The Week's Top Stories is a guided tour through the biggest market stories of the week, from winning stocks to brutal dips to the facts and forecasts generating buzz on Wall Street.
Bed Bath & Beyond is keeping investors on the edge of their seats. Roughly a week after  admitting that bankruptcy was a real possibility, the long-struggling home goods retailer has defaulted on sizable lines of credit with JPMorgan and lender Sixth Street.  Now the company is trying to figure out what's next. In an SEC filing, it said bankruptcy is one option. It's also seeking an acquisition and negotiating with landlords to lower its rent burden. "These measures may not be successful," the firm admitted. Shares of Bed Bath & Beyond shot up around 5 percent following the news but are down more than 20 percent for the week. 
There was another round of high-profile layoffs this week and not just from Big Tech. Spotify is cutting 6 percent of its global workforce and overhauling its corporate structure to make up for growing too fast earlier in the pandemic. IBM is cutting 3,900 employees or 1.5 percent of its workforce in anticipation of declining cash flow in 2023, and toy manufacturer Hasbro rounded out the week with plans to terminate 1,000 employees or about 15 percent of its workforce. On the upside, Chipotle announced plans to hire 15,000 workers ahead of "burrito season," the period between March and May that culminates in Cinco de Mayo. The Commerce Department also released the latest gross domestic product numbers, and the U.S. economy grew 2.9 percent in the fourth quarter of 2022, marking a deceleration but still a healthy level of growth.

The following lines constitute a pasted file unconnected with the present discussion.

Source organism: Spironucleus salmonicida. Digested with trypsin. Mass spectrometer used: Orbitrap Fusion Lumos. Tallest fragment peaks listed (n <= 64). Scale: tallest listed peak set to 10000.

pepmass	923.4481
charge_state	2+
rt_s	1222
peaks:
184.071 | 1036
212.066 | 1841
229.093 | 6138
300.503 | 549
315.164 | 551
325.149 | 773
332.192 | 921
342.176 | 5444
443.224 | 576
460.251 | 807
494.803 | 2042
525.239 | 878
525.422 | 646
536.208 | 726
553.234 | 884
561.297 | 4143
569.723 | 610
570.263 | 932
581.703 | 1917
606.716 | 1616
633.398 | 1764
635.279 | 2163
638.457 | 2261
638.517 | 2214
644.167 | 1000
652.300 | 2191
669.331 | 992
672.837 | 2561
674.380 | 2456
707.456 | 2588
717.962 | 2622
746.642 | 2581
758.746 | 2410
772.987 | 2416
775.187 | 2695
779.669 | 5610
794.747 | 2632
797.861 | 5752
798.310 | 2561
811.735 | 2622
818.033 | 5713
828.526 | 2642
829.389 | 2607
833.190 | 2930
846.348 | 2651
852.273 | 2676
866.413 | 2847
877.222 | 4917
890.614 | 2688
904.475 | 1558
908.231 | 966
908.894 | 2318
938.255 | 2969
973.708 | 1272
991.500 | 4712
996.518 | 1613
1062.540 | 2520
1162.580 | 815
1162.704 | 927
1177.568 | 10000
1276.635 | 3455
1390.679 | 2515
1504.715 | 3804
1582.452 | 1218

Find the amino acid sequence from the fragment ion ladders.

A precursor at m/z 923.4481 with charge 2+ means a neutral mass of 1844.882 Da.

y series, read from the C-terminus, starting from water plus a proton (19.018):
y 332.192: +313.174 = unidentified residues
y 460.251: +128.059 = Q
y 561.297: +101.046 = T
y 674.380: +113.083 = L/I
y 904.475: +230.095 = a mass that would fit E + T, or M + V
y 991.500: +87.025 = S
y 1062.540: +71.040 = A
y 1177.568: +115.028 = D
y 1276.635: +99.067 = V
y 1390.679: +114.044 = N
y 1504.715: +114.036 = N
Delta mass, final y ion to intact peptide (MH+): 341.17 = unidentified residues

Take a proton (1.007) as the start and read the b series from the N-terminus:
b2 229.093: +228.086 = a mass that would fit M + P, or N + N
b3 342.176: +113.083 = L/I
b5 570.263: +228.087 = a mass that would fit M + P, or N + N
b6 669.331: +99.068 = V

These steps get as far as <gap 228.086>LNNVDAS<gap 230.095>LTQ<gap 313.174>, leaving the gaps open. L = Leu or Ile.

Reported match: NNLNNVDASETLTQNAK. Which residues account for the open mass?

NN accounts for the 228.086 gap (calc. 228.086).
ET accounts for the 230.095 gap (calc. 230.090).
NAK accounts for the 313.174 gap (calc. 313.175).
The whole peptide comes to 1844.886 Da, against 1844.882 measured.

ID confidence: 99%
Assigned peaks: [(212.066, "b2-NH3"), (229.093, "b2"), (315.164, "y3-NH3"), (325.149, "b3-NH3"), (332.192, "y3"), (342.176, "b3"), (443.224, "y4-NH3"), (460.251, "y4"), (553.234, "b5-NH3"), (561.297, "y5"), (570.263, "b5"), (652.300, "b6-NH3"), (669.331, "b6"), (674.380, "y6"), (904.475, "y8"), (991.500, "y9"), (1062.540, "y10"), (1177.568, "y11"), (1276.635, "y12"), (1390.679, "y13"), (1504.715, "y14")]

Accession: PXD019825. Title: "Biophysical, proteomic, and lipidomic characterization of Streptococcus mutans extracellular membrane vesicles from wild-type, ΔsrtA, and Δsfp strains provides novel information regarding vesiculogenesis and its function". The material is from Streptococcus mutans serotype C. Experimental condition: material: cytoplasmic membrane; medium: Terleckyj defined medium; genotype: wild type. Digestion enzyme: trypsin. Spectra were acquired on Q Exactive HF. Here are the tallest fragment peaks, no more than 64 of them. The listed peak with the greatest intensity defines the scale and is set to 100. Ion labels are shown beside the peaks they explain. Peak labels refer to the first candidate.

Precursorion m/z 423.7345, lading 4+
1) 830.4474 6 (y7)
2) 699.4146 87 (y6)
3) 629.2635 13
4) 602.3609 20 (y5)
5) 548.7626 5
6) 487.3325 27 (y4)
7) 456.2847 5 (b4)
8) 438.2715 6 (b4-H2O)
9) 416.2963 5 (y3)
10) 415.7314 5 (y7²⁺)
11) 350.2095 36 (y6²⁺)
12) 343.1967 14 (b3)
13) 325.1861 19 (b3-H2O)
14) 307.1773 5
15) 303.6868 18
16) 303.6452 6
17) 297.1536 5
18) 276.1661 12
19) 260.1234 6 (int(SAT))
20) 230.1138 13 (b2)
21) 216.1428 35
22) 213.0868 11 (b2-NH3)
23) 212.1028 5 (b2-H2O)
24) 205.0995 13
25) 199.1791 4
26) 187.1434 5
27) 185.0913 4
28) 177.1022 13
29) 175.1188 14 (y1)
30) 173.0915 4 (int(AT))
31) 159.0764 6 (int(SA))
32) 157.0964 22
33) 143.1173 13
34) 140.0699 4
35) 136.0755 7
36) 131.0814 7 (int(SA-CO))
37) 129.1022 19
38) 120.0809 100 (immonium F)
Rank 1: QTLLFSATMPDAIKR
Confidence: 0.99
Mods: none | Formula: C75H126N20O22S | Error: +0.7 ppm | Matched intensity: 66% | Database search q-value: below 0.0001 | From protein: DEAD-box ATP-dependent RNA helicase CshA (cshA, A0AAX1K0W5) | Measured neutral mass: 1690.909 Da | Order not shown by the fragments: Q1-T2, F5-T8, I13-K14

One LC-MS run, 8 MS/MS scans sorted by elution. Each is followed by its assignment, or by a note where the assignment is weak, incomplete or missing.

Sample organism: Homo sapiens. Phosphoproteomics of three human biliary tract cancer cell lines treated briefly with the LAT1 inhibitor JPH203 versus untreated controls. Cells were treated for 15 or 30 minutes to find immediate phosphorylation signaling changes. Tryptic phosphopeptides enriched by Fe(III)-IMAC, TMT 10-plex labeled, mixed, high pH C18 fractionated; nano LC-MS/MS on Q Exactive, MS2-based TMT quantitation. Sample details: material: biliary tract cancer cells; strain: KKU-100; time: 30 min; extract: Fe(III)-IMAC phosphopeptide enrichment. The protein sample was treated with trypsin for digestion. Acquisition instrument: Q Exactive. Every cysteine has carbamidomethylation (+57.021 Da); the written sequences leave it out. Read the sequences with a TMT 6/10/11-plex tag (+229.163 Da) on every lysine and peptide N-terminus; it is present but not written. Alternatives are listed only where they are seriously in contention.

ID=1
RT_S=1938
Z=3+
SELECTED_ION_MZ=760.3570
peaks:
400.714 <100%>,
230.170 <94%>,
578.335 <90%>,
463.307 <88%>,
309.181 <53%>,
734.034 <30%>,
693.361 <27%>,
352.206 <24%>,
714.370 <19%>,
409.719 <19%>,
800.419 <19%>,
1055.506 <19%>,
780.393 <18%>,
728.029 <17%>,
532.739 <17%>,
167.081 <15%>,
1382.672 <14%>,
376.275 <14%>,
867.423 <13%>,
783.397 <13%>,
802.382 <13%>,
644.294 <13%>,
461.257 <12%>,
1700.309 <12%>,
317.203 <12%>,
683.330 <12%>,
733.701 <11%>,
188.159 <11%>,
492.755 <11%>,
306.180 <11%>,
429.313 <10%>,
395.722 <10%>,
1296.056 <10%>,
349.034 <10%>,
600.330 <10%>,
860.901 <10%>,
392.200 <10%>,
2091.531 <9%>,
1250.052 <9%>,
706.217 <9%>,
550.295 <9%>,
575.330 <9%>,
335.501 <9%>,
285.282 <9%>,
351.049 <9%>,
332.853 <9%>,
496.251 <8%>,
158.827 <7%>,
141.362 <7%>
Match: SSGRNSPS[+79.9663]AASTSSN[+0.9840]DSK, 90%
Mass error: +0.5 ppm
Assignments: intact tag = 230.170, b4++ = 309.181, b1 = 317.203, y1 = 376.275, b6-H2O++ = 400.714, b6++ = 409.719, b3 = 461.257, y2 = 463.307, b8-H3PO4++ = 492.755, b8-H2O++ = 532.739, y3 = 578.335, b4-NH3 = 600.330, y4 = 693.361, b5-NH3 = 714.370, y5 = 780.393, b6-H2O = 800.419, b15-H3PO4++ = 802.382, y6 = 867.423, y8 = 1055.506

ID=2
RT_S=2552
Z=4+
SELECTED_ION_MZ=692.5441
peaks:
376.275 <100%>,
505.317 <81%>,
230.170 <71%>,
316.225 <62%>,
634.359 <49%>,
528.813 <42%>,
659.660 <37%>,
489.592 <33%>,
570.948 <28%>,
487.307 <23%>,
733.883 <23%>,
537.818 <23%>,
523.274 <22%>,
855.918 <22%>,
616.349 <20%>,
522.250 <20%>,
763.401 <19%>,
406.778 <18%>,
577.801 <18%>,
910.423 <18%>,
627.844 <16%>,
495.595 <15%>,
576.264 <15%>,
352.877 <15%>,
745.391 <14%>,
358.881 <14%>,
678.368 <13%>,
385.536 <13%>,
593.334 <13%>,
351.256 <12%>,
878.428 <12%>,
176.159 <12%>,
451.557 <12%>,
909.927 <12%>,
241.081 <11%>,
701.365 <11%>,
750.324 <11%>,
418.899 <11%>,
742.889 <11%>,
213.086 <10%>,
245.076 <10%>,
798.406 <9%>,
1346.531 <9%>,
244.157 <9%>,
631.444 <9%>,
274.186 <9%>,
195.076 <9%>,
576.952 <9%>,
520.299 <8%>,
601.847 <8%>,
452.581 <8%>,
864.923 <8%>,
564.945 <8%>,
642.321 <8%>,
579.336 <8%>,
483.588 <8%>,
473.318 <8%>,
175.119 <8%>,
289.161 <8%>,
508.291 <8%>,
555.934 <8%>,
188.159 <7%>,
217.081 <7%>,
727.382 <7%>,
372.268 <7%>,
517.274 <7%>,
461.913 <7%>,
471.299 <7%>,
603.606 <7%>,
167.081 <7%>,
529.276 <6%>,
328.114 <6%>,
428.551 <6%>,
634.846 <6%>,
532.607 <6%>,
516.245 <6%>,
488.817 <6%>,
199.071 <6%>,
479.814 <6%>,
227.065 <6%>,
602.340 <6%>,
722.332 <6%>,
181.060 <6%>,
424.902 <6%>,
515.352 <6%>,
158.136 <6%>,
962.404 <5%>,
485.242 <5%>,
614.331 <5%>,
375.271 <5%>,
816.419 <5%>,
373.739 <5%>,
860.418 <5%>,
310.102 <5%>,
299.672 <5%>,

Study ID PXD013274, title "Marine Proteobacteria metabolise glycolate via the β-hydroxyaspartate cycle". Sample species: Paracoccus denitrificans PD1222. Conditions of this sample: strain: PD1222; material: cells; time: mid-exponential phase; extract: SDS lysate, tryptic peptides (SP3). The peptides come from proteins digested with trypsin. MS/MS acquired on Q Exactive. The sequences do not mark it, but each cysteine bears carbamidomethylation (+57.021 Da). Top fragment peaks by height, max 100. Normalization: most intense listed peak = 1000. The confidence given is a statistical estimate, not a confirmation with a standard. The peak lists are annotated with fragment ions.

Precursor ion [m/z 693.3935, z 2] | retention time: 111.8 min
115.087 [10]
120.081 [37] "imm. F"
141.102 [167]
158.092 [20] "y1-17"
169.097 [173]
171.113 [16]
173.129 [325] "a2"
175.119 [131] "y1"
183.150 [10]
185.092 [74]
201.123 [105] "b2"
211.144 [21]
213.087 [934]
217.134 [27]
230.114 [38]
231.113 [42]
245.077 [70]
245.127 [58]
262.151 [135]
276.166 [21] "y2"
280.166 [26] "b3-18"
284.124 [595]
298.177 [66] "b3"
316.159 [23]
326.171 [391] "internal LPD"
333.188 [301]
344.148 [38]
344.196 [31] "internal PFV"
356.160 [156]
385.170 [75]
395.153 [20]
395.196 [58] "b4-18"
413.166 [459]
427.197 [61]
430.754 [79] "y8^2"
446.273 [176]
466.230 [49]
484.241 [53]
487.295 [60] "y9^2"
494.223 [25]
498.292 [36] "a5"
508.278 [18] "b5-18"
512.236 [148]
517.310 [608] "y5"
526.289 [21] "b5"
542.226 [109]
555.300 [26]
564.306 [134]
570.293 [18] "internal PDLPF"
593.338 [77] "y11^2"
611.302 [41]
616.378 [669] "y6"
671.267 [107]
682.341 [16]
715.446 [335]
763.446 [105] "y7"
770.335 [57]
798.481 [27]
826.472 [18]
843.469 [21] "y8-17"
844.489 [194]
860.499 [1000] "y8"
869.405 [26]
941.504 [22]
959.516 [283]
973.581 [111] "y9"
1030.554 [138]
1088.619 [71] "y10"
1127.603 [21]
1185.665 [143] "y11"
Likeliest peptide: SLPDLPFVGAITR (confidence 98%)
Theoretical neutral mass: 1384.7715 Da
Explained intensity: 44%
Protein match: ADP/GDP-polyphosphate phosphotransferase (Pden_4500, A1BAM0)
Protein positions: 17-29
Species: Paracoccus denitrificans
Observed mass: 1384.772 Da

Activist investors have piled into Salesforce, sparking speculation about the future of the software giant. Both Elliott Investment Management and Inclusive Capital bought large stakes in the company. Right now, the new investors are trying to put a positive spin on the development. 
"We look forward to working constructively with Salesforce to realize the value befitting a company of its stature," tweeted Jesse Cohn, managing partner at Elliott. However, these kinds of relationships can often be contentious. In addition, the company is in a sensitive position. It cut about 10 percent of its workforce earlier this month after admitting to over hiring. 
Earnings season is well underway, so there were several companies that got either a boost or a ding this week based on the results. On Friday, shares of Intel sank after a report showing declining revenues, profits, and outlook projections. Microsoft shares, meanwhile, popped around 3 percent for a mix of reasons, with one being excitement around Buzzfeed's announcement that it plans to use artificial intelligence for content. Just last week, the software giant announced plans to cut staff and double down on its investments in AI. Shares of Tesla also shot up at the end of the week more than 10 percent as investors continued to process its strong earnings.